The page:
by Charles Movalli
Some so-called “painterly painter” are devoted to outdoor work. Some do still lifes, some figures. But all share certain attitudes. Not all of these attitudes are the exclusive property of painterly painters. Most painters, when pressed, believe in similar broad principles. But keeping that in mind, let’s try to generalize about the mind of the painters who loves paint. Rough painting, after all, is not simply a style. It’s a way of thinking about the world.
There have always been painters who love the look of a brush stroke and who, as a result, are willing to sacrifice “accuracy” for the sake of suggestion and implication. It’s the age-old struggle between those who define and those who seek the fleeting impression. The conflict reaches far back in time. We don’t have paintings by the great masters of Greek art, but we do know that Zeuxis disparaged rapid execution and praised diligence and care, while Apelles was praised for his ability to know the value of the word “enough.” Ancient China saw the same aesthetic distinction: there was the Northern or “gradual” school and the Southern or “sudden” school – the school of intellect and the school of intuition.
Keeping the Chinese phrases in mind, we can see that there has long been a “sudden” school in the United States.
Two of its best expositions – the sacred texts of all painterly painters – are Robert Henri’s The Art Spirit and Charles Hawthorne’s Hawthorne on Painting. Both books are dominated by the words “economy”, “mystery”, “joy”, and “invention”. Hawthorne even says that when a painter thinks, he’s done for. Although he contradicts this opinion elsewhere in his book, the implication is clear: there’s a value to spontaneity that “finish” can never equal. Intuition is what counts, and since spontaneity, the vehicle of intuition, is by definition fleeting, painterly painters have little interest in the dogged pursuit of “perfection”. If anything, they’re hostile to it. “Perfection is the enemy of great art,” says one such painter. “Make a few mistakes,” recommends another. Eugene Delacroix talks about the kind of mindless industry that, were it possible, would spend just as much time on the back of a canvas as on the front. The effect of the minute must be caught in the minute. Don’t niggle over the parts. Move on or start again. When an eye was wrong in a Sargent portrait, he scraped out the entire head. It might take a dozen tries to get a spontaneous, unified effect, but the effort was not just a matter of counting brush strokes. It was a sign of Sargent’s search for the brush strokes that gave the most expression with the least waste of energy. It’s the difference, as one painter remarked, between the picture that tires you by exhibiting the labor put into it and the one that exhilarates you through the seeming ease of its execution. The painterly painter uses the viewer’s experience to give life to the work.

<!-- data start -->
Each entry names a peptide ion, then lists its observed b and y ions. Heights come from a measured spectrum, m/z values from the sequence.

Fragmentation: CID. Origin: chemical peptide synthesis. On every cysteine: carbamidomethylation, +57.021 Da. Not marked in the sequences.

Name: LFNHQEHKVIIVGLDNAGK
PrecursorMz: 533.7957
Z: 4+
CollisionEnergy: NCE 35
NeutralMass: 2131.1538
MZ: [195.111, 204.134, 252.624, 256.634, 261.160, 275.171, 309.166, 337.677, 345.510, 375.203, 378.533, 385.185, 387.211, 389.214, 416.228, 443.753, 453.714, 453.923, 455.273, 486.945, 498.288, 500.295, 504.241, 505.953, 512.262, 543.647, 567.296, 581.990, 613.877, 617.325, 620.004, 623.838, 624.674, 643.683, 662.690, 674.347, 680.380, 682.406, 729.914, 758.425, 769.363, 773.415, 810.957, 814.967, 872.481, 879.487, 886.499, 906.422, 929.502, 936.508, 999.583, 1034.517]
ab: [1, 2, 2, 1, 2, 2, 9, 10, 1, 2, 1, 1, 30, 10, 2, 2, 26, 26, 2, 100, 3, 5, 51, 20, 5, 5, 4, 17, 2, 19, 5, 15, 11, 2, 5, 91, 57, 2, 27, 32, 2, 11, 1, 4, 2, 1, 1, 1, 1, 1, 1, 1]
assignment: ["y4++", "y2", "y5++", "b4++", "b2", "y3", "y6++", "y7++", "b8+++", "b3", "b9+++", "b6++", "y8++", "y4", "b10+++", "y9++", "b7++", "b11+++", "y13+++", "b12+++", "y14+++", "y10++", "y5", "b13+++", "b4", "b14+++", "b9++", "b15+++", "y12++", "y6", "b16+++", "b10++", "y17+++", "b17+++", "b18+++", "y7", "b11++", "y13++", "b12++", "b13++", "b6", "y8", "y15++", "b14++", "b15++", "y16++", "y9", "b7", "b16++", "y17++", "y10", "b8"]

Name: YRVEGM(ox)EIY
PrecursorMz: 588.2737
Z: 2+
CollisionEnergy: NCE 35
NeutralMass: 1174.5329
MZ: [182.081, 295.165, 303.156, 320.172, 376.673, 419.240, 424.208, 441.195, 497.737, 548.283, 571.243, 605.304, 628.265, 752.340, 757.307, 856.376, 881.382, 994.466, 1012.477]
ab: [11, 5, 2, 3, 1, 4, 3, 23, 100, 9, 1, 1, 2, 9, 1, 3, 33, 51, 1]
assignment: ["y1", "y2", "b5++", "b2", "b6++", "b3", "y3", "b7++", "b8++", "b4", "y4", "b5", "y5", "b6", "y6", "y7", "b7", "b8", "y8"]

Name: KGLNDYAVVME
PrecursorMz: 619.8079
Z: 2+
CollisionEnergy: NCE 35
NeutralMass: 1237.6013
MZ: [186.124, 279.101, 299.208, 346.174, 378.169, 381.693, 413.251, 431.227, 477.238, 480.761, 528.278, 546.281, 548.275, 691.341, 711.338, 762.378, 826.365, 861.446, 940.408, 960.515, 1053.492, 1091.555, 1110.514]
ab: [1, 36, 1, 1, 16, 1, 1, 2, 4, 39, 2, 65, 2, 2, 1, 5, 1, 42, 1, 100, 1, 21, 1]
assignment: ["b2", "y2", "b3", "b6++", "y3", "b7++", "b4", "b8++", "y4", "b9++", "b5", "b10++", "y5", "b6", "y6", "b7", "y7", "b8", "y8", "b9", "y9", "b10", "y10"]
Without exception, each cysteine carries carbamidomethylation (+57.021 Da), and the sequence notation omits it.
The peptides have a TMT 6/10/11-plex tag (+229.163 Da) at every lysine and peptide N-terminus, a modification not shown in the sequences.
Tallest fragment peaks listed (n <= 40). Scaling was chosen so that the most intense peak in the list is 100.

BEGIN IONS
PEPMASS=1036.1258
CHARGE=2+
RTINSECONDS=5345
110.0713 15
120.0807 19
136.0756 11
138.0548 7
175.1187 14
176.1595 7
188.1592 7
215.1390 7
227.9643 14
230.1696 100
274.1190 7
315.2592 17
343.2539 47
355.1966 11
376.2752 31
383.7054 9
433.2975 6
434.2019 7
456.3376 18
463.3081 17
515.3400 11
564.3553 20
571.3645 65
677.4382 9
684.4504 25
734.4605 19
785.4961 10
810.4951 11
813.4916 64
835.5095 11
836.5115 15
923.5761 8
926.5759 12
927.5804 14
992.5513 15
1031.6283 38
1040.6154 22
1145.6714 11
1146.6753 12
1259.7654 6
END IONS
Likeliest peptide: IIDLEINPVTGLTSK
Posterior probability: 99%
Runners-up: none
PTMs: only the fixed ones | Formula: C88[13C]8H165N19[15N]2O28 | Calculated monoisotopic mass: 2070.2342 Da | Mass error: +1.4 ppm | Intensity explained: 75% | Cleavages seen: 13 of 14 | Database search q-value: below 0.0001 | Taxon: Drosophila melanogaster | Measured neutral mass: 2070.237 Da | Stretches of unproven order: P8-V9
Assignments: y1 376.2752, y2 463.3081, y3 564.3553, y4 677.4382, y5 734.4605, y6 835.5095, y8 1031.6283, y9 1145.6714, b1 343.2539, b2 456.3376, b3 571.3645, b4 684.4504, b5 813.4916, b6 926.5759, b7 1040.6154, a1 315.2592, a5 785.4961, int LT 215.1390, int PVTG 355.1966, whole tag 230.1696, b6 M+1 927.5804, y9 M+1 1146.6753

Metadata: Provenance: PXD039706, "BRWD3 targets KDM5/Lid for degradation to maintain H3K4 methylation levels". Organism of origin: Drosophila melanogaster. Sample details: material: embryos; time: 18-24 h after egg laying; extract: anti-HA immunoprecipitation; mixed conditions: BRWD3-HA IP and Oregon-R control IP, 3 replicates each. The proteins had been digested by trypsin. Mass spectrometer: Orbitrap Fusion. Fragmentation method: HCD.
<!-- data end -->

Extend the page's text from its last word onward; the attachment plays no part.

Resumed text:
Painterly painters believe that an abbreviated style is best suited to capturing elusive effects. But although they consciously strive to develop a rapid execution, their detractors often criticize this characteristic, dismissing their work as little more than sketches. The criticism creates more problems than it solves. For what is a sketch? More importantly, what is “finish”? The painterly painters labor under a disadvantage, since their idea of finish is not that of the general public. Robert Henri understood the problem: When people ask for finish, he wrote, they’re really asking for the expected. The problem has been worsened by the camera and the way its image prejudices the eye of the viewer. Our painters have little use for photography, and although some people claim the camera is the highest form of visual truth, the painterly painter declares it the most obvious example of the visual lie. One painter summed it up: “One eye, no brain.” Another declares he notonly can tell when a picture is done from a photograph, but he can also detect whether the film used was daylight or indoor! The painterly painters prefer to work directly from the subject or from sketches don on the spot. They have stacks of such pictures which they call their “brains”. They rarely sell them. In this, they’re like John Constable, “I don’t mind parting with the corn,” he said, “but not with the field in which it was raised.”
Yet some viewers still find the summary execution of a picture annoying. They want their money’s worth. They want the facts. And they’re hard put to figure out what Sir Joshua Reynolds meant when, over two hundred years ago, he declared that detail in a painting was a sign, not of industry, but of “idleness”. Blades of grass can be done when the painter is half awake, but there’s no room for “idleness” when the artist seeks a subject’s important relationships. The painterly painter is then in the highest state of tension, and the relaxation of this tension signals the finish of the picture. That’s what is meant when someone like George Bellows is called a “body painter”. The body participates in the painting process: the body often says when to stop. Picasso summarized this view when he said that his hand told him when a work was done.